Results for 'indivisible goods'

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  1.  19
    Refinements of the No-Envy Solution in Economies with Indivisible Goods.Koichi Tadenuma & William Thomson - 1995 - Theory and Decision 39 (2):189-206.
    We consider the problem of fair allocation in economies with indivisible goods. Our primary concept is that of an envy-free allocation, that is, an allocation such that no agent would prefer anyone else's bundle to his own. Since there typically is a large set (a continuum) of such allocations, the need arises to identify well-behaved selections from the no-envy solution. First we establish the non-existence of ‘population monotonic’ selections. Then we propose a variety of selections motivated by intuitive (...)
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  2.  8
    Distributing Indivisible Goods Fairly: Evidence From a Questionnaire Study.Dorothea K. Herreiner & Clemens Puppe - 2007 - Analyse & Kritik 29 (2):235-258.
    We report the results of a questionnaire study on the fair distribution of indivisible goods. We collected data from three different sub ject pools, first- and second- year students ma joring in economics, law students, and advanced economics students with some background knowledge of fairness theories. The purpose of this study is to assess the empirical relevance of various fairness criteria such as inequality aversion, the utilitarian principle of maximizing the sum of individual payoffs, the Rawlsian “maximin” principle (...)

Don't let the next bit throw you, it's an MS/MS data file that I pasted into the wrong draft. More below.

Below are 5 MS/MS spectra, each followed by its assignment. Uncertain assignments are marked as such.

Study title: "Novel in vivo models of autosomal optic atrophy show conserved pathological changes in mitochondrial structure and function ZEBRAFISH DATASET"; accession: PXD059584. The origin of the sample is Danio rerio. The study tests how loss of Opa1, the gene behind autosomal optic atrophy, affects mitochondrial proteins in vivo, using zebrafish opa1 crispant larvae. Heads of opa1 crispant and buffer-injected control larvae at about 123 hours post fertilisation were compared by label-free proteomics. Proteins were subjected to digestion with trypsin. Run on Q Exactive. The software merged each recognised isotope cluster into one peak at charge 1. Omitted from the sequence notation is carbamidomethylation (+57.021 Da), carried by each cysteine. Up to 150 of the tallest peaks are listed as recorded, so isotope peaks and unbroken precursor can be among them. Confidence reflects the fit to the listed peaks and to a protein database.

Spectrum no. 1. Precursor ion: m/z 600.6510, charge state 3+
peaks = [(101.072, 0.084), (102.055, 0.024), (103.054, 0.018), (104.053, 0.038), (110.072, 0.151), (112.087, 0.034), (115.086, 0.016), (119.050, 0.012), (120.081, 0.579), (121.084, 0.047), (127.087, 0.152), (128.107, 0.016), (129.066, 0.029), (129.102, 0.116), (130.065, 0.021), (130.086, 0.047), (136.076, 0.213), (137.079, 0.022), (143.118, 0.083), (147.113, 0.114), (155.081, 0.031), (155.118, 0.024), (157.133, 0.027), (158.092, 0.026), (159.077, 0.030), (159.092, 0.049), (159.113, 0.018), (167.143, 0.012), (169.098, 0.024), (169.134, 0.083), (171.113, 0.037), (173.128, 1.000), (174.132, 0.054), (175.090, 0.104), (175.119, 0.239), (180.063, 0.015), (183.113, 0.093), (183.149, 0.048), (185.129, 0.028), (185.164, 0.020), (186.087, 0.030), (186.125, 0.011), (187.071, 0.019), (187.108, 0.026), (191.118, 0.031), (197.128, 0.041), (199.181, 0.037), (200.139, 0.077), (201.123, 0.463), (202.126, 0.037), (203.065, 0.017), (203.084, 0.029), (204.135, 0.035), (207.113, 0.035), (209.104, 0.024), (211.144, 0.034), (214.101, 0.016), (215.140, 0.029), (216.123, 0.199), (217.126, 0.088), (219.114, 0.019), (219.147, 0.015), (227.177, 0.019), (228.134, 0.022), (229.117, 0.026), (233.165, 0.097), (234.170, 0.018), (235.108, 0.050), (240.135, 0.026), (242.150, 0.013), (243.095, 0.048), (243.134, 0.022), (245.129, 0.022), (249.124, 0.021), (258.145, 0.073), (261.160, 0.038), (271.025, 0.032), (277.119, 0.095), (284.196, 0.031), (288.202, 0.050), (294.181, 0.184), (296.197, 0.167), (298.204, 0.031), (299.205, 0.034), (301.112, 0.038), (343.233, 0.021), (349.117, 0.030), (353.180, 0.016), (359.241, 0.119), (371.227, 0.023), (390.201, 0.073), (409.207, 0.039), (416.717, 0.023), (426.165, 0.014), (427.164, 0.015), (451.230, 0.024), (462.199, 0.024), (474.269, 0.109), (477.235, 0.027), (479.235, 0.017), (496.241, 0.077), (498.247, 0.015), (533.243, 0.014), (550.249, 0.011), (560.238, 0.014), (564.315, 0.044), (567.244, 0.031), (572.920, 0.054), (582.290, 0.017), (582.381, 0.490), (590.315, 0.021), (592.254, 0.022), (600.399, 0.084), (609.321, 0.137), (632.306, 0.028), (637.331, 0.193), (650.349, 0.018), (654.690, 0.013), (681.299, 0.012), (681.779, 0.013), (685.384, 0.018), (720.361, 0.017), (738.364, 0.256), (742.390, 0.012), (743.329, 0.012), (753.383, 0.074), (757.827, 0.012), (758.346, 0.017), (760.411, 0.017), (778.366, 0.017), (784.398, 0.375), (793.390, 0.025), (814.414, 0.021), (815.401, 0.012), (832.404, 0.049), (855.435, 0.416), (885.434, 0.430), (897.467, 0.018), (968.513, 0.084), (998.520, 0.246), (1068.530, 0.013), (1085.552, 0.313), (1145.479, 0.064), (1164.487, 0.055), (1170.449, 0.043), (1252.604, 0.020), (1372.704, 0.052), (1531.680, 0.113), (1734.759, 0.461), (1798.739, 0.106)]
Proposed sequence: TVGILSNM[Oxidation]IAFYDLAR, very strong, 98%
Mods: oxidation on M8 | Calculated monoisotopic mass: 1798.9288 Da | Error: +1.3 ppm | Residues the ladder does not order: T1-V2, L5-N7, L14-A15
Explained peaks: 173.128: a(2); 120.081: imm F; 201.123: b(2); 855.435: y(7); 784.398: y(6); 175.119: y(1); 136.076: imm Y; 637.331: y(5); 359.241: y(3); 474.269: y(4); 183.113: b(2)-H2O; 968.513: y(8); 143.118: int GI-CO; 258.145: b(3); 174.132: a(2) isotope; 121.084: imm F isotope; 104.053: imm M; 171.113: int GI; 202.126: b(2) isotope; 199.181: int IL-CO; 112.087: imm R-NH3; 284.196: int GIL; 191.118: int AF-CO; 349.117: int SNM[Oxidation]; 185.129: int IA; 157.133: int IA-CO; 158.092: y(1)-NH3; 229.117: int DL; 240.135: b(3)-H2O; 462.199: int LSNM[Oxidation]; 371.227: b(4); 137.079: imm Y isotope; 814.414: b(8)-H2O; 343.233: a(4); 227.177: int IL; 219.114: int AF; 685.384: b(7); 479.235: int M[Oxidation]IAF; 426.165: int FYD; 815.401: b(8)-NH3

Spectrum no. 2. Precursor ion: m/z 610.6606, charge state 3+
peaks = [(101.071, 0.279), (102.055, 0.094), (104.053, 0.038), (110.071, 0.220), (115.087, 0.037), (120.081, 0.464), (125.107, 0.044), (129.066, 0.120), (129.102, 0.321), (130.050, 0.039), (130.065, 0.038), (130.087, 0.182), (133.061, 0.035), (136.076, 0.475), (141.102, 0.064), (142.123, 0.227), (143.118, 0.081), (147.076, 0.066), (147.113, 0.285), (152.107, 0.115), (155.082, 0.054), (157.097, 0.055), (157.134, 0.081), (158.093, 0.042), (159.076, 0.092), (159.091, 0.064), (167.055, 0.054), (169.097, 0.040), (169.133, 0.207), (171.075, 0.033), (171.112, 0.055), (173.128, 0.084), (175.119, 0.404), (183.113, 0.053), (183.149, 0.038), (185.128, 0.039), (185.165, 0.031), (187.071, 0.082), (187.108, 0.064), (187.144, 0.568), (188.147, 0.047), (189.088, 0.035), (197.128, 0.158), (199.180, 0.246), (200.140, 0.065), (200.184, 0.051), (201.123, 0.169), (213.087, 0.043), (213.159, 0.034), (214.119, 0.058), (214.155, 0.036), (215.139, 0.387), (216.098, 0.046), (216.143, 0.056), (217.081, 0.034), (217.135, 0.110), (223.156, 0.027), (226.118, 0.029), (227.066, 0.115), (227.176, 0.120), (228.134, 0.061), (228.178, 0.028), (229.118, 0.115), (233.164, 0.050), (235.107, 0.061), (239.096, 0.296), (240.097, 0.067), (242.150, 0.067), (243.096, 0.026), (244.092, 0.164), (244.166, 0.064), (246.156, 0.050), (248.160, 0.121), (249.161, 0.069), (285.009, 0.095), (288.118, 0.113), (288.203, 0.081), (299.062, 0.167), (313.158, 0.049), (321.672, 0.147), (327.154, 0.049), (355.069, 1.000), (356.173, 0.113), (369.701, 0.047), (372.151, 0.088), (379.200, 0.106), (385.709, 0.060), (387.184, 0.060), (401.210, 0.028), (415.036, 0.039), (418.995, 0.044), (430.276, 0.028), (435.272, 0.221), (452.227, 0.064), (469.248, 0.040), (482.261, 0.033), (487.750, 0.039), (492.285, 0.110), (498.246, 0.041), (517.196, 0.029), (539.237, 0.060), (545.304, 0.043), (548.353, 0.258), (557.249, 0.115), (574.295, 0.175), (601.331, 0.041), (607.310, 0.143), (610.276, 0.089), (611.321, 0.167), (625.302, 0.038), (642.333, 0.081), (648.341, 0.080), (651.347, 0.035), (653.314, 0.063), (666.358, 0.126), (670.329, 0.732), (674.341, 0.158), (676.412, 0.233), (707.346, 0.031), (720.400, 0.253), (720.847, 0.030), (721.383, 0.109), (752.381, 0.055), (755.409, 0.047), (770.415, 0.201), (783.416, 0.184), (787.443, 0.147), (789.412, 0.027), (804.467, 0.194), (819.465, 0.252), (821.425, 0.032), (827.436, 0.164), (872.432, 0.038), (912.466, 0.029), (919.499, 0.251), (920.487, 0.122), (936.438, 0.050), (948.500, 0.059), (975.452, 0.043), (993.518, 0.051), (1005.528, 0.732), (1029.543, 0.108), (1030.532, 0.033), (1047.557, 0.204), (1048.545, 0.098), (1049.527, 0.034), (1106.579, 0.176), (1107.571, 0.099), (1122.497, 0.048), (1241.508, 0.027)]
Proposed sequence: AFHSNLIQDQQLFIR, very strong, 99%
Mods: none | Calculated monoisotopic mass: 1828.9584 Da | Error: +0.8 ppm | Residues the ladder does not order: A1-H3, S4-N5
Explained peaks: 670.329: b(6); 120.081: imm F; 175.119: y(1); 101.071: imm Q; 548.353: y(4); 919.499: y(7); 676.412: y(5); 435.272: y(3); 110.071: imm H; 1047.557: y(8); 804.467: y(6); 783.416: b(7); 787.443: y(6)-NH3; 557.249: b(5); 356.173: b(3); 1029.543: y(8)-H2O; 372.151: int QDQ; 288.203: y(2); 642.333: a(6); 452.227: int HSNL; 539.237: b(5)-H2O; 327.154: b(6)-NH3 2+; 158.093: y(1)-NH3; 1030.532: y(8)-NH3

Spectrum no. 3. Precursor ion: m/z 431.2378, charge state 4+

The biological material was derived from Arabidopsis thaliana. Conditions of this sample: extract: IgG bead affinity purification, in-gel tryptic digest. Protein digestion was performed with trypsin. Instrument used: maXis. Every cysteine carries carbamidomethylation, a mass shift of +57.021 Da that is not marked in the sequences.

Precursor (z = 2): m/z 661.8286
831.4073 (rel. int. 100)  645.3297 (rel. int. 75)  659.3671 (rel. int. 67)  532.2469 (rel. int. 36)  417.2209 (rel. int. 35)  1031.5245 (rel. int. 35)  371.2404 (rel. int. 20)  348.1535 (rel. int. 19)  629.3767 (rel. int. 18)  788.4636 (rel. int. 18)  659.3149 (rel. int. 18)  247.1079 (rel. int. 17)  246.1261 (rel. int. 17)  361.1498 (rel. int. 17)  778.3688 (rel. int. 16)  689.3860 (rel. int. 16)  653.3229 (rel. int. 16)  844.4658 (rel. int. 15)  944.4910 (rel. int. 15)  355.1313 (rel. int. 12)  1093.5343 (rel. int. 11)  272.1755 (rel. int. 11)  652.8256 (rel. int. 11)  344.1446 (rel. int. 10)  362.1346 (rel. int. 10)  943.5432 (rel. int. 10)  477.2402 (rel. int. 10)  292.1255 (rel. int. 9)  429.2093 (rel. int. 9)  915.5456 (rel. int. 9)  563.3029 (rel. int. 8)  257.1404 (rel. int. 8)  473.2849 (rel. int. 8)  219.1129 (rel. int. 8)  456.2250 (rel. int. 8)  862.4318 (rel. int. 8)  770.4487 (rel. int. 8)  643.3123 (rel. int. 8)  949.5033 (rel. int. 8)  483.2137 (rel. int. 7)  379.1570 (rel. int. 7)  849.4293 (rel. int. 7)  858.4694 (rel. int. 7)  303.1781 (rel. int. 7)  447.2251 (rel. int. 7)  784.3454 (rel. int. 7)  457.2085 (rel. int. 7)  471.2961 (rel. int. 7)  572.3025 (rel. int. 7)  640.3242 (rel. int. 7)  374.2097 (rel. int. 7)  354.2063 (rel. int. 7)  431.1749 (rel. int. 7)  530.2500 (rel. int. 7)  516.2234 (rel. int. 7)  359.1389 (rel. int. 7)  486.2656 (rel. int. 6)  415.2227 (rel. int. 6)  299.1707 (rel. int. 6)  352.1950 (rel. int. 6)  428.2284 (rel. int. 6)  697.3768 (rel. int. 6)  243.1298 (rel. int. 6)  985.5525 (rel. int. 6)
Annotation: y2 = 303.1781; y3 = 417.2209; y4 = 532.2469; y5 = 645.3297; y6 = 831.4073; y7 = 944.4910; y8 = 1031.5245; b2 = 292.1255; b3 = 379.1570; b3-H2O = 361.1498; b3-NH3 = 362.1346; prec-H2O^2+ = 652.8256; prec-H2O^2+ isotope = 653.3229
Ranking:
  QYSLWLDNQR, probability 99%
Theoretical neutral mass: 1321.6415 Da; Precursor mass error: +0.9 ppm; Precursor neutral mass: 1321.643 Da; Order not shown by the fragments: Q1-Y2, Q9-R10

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  3.  43
    Cooperative Provision of Indivisible Public Goods.Pierre Dehez - 2013 - Theory and Decision 74 (1):13-29.
  4. Fairness and the Strengths of Agents' Claims.Nathaniel Sharadin - 2016 - Utilitas 28 (3):347-360.
    John Broome has proposed a theory of fairness according to which fairness requires that agents’ claims to goods be satisfied in proportion to the relative strength of those claims. In the case of competing claims for a single indivisible good, Broome argues that what fairness requires is the use of a weighted lottery as a surrogate to satisfying the competing claims: the relative chance of each claimant's winning the lottery should be set to the relative strength of each (...)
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  5.  11
    Dividing the Indivisible: Apportionment and Philosophical Theories of Fairness.Stefan Wintein & Conrad Heilmann - 2018 - Politics, Philosophy and Economics 17 (1):51-74.
    Philosophical theories of fairness propose to divide a good that several individuals have a claim to in proportion to the strength of their respective claims. We suggest that currently, these theories face a dilemma when dealing with a good that is indivisible. On the one hand, theories of fairness that use weighted lotteries are either of limited applicability or fall prey to an objection by Brad Hooker. On the other hand, accounts that do without weighted lotteries fall prey to (...)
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  6.  3
    Dividing the Indivisible: Apportionment and Philosophical Theories of Fairness.Conrad Heilmann & Stefan Wintein - 2018 - Politics, Philosophy and Economics 17 (1):51-74.